Somehow we made it to the pavement.   The taxi made it shortly after.

“Can you drop me at the West Dock,”  I told the driver, “and take this lady on to Casterley, please?”

“No, man – no way!  Ah can tak’ yer down the docks, like, bur Ah’m not gan ter Casterley this time o’ neet.”

Nel blinked owlishly at me.  “What time of ‘neet’ is it, might one enquire?”

“Half past twelve.”  I told her.  I started waving money:  “Not even if I…”

“Nah, nor even if tha’ waves the Croon Jools.  Ah’m not poor, an’ ah’m finished fer the neet affer this.”

“North Docks it is then.”  I said.

“Chas!  What am I going to do?  You aren’t going to drive me home, sweetie; not after the drinks you’ve had.”

“We’ll spend the night on the boat.”

“There’s a boat?” As our taxi turned onto the quayside the North Docks Marina came into view.   I nodded in the appropriate direction.  “That one?  Is that yours?”  Nel sounded impressed.  “Driver, you may take us to our yacht.  I did not know you possessed a boat, Chas.”  Then, drawing nearer to our destination:  “Not that it matters; I couldn’t get down there if I was stone-cold sober, darling.   Aren’t there stairs, or something?”

We managed the transition from shore to jetty by means of a ladder which really wasn’t very testing, although it brought forth a variety of girlish noises from my companion.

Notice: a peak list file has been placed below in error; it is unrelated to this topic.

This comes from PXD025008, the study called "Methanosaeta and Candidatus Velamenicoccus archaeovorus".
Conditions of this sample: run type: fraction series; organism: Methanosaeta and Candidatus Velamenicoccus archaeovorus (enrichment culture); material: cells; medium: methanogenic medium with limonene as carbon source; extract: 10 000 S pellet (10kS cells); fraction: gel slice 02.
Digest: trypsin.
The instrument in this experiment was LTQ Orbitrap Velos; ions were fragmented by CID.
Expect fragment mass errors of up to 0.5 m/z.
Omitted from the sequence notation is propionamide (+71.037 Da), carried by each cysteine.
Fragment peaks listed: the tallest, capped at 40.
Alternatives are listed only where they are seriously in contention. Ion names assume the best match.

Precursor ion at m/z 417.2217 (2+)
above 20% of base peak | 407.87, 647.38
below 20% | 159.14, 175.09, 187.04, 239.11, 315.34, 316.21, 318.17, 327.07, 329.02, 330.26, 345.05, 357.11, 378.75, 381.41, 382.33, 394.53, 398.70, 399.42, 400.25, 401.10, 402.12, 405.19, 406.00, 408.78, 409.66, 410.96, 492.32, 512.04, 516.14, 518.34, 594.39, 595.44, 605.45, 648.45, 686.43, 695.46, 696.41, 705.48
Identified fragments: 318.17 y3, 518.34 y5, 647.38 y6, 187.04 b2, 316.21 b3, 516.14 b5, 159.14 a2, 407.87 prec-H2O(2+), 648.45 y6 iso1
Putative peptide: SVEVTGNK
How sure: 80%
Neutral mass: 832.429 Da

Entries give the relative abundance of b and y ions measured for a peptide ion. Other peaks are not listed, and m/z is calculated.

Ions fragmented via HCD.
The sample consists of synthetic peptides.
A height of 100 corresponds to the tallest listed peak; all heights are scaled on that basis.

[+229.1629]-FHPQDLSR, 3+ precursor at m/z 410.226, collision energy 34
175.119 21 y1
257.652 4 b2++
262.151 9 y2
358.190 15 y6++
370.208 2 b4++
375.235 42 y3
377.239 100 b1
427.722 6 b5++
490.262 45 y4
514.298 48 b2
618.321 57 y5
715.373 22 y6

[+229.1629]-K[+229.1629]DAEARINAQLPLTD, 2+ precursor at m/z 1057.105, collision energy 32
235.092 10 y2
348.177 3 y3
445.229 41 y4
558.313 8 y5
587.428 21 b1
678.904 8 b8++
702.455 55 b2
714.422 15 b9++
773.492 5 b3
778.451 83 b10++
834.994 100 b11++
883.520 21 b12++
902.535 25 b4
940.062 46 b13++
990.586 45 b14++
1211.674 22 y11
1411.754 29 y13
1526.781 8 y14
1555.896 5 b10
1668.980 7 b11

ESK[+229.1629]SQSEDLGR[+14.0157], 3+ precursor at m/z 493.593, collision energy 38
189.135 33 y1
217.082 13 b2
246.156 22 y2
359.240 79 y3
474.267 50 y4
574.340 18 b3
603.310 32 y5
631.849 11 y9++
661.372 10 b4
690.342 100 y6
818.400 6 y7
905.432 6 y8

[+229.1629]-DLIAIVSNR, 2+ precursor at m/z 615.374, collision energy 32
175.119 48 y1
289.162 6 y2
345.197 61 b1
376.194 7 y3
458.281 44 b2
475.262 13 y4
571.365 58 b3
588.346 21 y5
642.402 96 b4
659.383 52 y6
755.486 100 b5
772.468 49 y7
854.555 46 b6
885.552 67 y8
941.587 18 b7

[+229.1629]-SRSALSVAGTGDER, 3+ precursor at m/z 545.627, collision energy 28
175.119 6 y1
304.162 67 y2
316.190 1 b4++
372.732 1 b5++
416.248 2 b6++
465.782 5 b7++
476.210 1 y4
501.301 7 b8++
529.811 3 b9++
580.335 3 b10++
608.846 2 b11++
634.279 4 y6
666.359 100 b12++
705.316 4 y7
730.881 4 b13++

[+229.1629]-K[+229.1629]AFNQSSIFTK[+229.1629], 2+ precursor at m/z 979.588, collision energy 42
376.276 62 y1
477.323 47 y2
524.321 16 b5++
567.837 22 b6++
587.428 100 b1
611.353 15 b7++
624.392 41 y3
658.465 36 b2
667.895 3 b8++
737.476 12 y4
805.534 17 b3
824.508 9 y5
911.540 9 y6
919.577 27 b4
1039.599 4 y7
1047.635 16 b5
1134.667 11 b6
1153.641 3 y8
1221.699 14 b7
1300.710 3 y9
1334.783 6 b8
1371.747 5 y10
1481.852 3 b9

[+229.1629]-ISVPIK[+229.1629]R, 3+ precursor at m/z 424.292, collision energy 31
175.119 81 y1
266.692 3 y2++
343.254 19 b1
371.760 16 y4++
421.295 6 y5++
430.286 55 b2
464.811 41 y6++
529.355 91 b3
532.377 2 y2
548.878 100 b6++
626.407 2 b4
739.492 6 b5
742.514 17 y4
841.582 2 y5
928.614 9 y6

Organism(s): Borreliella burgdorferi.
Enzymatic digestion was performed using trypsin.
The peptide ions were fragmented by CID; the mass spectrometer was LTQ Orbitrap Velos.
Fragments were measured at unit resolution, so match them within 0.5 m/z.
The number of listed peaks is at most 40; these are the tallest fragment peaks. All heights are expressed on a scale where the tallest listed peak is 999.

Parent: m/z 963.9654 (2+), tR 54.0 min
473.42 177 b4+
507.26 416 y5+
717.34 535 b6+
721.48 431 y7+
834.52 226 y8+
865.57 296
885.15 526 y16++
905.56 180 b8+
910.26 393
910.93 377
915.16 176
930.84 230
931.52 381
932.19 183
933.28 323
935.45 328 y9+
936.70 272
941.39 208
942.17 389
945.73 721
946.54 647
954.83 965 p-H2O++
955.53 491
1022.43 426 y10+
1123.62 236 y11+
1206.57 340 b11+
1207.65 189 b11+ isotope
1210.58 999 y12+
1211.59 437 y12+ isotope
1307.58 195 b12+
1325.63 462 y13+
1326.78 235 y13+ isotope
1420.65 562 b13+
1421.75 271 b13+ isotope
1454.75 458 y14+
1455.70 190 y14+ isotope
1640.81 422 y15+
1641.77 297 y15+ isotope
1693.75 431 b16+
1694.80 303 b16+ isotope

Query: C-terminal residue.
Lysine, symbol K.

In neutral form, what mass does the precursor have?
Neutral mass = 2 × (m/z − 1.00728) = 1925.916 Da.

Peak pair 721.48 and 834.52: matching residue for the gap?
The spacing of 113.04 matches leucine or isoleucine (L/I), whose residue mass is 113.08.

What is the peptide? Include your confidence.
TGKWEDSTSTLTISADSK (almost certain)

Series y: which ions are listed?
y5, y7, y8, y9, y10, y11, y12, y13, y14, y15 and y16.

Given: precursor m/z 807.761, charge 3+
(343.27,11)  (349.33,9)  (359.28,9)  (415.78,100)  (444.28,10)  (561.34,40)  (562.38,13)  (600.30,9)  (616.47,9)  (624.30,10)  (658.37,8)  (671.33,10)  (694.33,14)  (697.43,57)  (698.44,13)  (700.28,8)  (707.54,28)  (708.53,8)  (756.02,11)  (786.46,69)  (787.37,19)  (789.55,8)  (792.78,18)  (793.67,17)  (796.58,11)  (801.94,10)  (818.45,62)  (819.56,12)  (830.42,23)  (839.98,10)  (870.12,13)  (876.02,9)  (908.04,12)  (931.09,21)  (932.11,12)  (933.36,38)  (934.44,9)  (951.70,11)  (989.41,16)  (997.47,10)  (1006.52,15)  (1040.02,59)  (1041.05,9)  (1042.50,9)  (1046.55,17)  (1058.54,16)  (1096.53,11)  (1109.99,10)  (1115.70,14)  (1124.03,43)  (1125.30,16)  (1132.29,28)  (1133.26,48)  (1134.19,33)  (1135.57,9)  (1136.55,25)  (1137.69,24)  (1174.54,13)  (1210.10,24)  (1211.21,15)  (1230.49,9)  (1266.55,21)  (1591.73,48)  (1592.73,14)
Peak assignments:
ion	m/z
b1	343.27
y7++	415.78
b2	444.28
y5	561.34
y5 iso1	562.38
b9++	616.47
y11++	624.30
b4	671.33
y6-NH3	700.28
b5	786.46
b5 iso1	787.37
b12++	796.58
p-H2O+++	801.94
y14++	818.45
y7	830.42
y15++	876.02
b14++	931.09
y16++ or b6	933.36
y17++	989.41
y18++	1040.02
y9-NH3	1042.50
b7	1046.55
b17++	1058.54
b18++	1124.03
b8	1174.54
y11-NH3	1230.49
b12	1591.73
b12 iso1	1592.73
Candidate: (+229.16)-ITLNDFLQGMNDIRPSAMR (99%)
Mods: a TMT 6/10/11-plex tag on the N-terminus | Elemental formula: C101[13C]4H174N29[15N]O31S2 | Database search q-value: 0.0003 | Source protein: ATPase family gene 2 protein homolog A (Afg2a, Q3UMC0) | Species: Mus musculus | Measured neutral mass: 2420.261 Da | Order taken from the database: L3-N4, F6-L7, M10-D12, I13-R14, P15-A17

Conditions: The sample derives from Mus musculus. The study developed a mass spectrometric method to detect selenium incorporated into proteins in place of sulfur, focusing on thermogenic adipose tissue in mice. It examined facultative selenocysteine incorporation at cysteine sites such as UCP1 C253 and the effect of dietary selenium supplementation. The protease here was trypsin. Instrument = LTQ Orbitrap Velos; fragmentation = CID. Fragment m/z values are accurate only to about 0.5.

“Oh my god, is that one yours?” She padded along the jetty behind me, letting me carry her heels, swaying dangerously as I released the cover that allowed access to the well deck.  Shore to ship would prove our greatest challenge, extracting a series of squeals and a frankly undignified jump which culminated in a tangled heap on the deck.   Face to face we appraised each other.

“Oh, Charles, you are naughty!”

“No I’m not!”  I replied, firmly.  She smelled of Coco Chanel with essence of distillery.  I helped her to her feet.  “Would you like some coffee?”

“God, no!”

“Well then, it’s bed for you.”  I unlocked the hatch to the after stateroom.

“There you go again!  Control yourself, Charles!  You’re behaving like a dreadful animal, you know.”  I turned up the light.  “Oh, my lord, is that all bed?”

“Most of it.  The head –sorry, the bathroom – is right there. I know it looks like a cupboard but it contains all the facilities you want – including a shower.  Have fun!   I’ll put some heat on for you, and I’ll be in the forward berth if you want me.”

Nel picked up a dog-eared little book that was lying on the coverlet.  “What’s this?”